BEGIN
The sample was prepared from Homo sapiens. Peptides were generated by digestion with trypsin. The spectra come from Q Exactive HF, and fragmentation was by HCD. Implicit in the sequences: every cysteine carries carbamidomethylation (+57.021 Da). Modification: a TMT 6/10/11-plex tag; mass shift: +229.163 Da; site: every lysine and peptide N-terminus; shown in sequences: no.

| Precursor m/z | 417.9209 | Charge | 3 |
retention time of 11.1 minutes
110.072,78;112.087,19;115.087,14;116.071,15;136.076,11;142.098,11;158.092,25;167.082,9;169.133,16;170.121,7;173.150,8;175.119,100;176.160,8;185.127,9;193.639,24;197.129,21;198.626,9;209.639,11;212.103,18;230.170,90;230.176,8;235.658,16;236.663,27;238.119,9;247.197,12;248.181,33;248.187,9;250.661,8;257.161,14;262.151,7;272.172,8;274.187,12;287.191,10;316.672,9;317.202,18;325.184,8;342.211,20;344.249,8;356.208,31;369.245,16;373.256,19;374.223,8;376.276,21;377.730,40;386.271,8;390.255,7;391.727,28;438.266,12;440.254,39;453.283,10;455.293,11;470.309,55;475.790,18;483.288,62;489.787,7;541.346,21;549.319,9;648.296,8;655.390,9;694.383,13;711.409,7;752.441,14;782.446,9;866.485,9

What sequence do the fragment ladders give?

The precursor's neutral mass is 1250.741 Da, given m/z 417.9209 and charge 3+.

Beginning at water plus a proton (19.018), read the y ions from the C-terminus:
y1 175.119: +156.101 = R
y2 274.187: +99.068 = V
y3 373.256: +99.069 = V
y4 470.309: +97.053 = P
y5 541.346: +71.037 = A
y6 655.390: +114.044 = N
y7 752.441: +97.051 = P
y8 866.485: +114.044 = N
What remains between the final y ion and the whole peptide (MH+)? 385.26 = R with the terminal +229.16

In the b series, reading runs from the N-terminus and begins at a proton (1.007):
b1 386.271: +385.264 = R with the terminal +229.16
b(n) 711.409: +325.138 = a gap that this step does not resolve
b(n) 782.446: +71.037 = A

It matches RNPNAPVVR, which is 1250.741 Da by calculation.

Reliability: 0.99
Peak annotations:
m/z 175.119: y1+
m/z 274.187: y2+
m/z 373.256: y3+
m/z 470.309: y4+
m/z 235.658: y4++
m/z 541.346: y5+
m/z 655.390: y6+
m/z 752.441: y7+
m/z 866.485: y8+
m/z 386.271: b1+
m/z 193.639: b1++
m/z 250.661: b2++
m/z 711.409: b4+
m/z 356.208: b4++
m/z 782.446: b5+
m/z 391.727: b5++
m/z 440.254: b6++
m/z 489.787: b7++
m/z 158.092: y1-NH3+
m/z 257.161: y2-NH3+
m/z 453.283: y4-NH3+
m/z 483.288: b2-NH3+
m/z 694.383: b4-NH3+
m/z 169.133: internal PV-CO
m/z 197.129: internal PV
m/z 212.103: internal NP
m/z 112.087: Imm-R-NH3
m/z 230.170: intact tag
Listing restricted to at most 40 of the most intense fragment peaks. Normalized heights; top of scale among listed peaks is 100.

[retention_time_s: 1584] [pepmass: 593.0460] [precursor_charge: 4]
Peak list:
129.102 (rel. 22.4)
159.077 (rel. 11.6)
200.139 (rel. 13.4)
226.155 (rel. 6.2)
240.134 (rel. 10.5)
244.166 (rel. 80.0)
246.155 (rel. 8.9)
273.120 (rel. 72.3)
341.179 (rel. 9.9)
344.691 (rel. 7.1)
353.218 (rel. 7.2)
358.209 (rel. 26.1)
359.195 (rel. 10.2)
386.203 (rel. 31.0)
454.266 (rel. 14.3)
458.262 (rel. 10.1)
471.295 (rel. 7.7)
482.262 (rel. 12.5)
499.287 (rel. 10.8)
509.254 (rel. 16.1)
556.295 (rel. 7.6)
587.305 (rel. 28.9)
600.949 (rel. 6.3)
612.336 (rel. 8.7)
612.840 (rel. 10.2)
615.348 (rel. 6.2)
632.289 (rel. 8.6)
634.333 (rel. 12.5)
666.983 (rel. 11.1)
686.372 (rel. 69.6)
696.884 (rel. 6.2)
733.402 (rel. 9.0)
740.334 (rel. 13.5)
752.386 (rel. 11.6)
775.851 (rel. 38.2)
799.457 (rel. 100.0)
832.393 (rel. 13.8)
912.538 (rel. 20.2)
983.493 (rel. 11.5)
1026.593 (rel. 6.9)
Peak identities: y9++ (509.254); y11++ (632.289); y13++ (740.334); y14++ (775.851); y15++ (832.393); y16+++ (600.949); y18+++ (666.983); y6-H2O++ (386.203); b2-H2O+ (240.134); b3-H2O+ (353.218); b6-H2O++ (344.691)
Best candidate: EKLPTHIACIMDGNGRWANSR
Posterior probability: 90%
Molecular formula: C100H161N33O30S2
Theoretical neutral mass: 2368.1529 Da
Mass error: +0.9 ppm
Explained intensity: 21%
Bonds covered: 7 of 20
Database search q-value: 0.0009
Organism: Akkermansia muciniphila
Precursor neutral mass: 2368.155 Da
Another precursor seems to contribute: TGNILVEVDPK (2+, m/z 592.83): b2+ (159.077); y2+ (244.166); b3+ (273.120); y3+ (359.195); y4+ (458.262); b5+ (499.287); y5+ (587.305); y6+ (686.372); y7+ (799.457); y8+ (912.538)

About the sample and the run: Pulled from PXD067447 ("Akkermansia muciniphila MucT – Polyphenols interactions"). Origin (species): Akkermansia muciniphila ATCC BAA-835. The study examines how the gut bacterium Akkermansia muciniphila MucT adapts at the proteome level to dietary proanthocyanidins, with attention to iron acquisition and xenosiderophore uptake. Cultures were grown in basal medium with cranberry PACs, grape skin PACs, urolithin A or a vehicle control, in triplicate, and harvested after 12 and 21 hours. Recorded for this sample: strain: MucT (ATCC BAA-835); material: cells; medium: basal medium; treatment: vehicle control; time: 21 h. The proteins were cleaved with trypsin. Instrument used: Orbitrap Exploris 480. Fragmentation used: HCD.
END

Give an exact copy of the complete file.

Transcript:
The sample was prepared from Homo sapiens. Peptides were generated by digestion with trypsin. The spectra come from Q Exactive HF, and fragmentation was by HCD. Implicit in the sequences: every cysteine carries carbamidomethylation (+57.021 Da). Modification: a TMT 6/10/11-plex tag; mass shift: +229.163 Da; site: every lysine and peptide N-terminus; shown in sequences: no.

| Precursor m/z | 417.9209 | Charge | 3 |
retention time of 11.1 minutes
110.072,78;112.087,19;115.087,14;116.071,15;136.076,11;142.098,11;158.092,25;167.082,9;169.133,16;170.121,7;173.150,8;175.119,100;176.160,8;185.127,9;193.639,24;197.129,21;198.626,9;209.639,11;212.103,18;230.170,90;230.176,8;235.658,16;236.663,27;238.119,9;247.197,12;248.181,33;248.187,9;250.661,8;257.161,14;262.151,7;272.172,8;274.187,12;287.191,10;316.672,9;317.202,18;325.184,8;342.211,20;344.249,8;356.208,31;369.245,16;373.256,19;374.223,8;376.276,21;377.730,40;386.271,8;390.255,7;391.727,28;438.266,12;440.254,39;453.283,10;455.293,11;470.309,55;475.790,18;483.288,62;489.787,7;541.346,21;549.319,9;648.296,8;655.390,9;694.383,13;711.409,7;752.441,14;782.446,9;866.485,9

What sequence do the fragment ladders give?

The precursor's neutral mass is 1250.741 Da, given m/z 417.9209 and charge 3+.

Beginning at water plus a proton (19.018), read the y ions from the C-terminus:
y1 175.119: +156.101 = R
y2 274.187: +99.068 = V
y3 373.256: +99.069 = V
y4 470.309: +97.053 = P
y5 541.346: +71.037 = A
y6 655.390: +114.044 = N
y7 752.441: +97.051 = P
y8 866.485: +114.044 = N
What remains between the final y ion and the whole peptide (MH+)? 385.26 = R with the terminal +229.16

In the b series, reading runs from the N-terminus and begins at a proton (1.007):
b1 386.271: +385.264 = R with the terminal +229.16
b(n) 711.409: +325.138 = a gap that this step does not resolve
b(n) 782.446: +71.037 = A

It matches RNPNAPVVR, which is 1250.741 Da by calculation.

Reliability: 0.99
Peak annotations:
m/z 175.119: y1+
m/z 274.187: y2+
m/z 373.256: y3+
m/z 470.309: y4+
m/z 235.658: y4++
m/z 541.346: y5+
m/z 655.390: y6+
m/z 752.441: y7+
m/z 866.485: y8+
m/z 386.271: b1+
m/z 193.639: b1++
m/z 250.661: b2++
m/z 711.409: b4+
m/z 356.208: b4++
m/z 782.446: b5+
m/z 391.727: b5++
m/z 440.254: b6++
m/z 489.787: b7++
m/z 158.092: y1-NH3+
m/z 257.161: y2-NH3+
m/z 453.283: y4-NH3+
m/z 483.288: b2-NH3+
m/z 694.383: b4-NH3+
m/z 169.133: internal PV-CO
m/z 197.129: internal PV
m/z 212.103: internal NP
m/z 112.087: Imm-R-NH3
m/z 230.170: intact tag
Listing restricted to at most 40 of the most intense fragment peaks. Normalized heights; top of scale among listed peaks is 100.

[retention_time_s: 1584] [pepmass: 593.0460] [precursor_charge: 4]
Peak list:
129.102 (rel. 22.4)
159.077 (rel. 11.6)
200.139 (rel. 13.4)
226.155 (rel. 6.2)
240.134 (rel. 10.5)
244.166 (rel. 80.0)
246.155 (rel. 8.9)
273.120 (rel. 72.3)
341.179 (rel. 9.9)
344.691 (rel. 7.1)
353.218 (rel. 7.2)
358.209 (rel. 26.1)
359.195 (rel. 10.2)
386.203 (rel. 31.0)
454.266 (rel. 14.3)
458.262 (rel. 10.1)
471.295 (rel. 7.7)
482.262 (rel. 12.5)
499.287 (rel. 10.8)
509.254 (rel. 16.1)
556.295 (rel. 7.6)
587.305 (rel. 28.9)
600.949 (rel. 6.3)
612.336 (rel. 8.7)
612.840 (rel. 10.2)
615.348 (rel. 6.2)
632.289 (rel. 8.6)
634.333 (rel. 12.5)
666.983 (rel. 11.1)
686.372 (rel. 69.6)
696.884 (rel. 6.2)
733.402 (rel. 9.0)
740.334 (rel. 13.5)
752.386 (rel. 11.6)
775.851 (rel. 38.2)
799.457 (rel. 100.0)
832.393 (rel. 13.8)
912.538 (rel. 20.2)
983.493 (rel. 11.5)
1026.593 (rel. 6.9)
Peak identities: y9++ (509.254); y11++ (632.289); y13++ (740.334); y14++ (775.851); y15++ (832.393); y16+++ (600.949); y18+++ (666.983); y6-H2O++ (386.203); b2-H2O+ (240.134); b3-H2O+ (353.218); b6-H2O++ (344.691)
Best candidate: EKLPTHIACIMDGNGRWANSR
Posterior probability: 90%
Molecular formula: C100H161N33O30S2
Theoretical neutral mass: 2368.1529 Da
Mass error: +0.9 ppm
Explained intensity: 21%
Bonds covered: 7 of 20
Database search q-value: 0.0009
Organism: Akkermansia muciniphila
Precursor neutral mass: 2368.155 Da
Another precursor seems to contribute: TGNILVEVDPK (2+, m/z 592.83): b2+ (159.077); y2+ (244.166); b3+ (273.120); y3+ (359.195); y4+ (458.262); b5+ (499.287); y5+ (587.305); y6+ (686.372); y7+ (799.457); y8+ (912.538)

About the sample and the run: Pulled from PXD067447 ("Akkermansia muciniphila MucT – Polyphenols interactions"). Origin (species): Akkermansia muciniphila ATCC BAA-835. The study examines how the gut bacterium Akkermansia muciniphila MucT adapts at the proteome level to dietary proanthocyanidins, with attention to iron acquisition and xenosiderophore uptake. Cultures were grown in basal medium with cranberry PACs, grape skin PACs, urolithin A or a vehicle control, in triplicate, and harvested after 12 and 21 hours. Recorded for this sample: strain: MucT (ATCC BAA-835); material: cells; medium: basal medium; treatment: vehicle control; time: 21 h. The proteins were cleaved with trypsin. Instrument used: Orbitrap Exploris 480. Fragmentation used: HCD.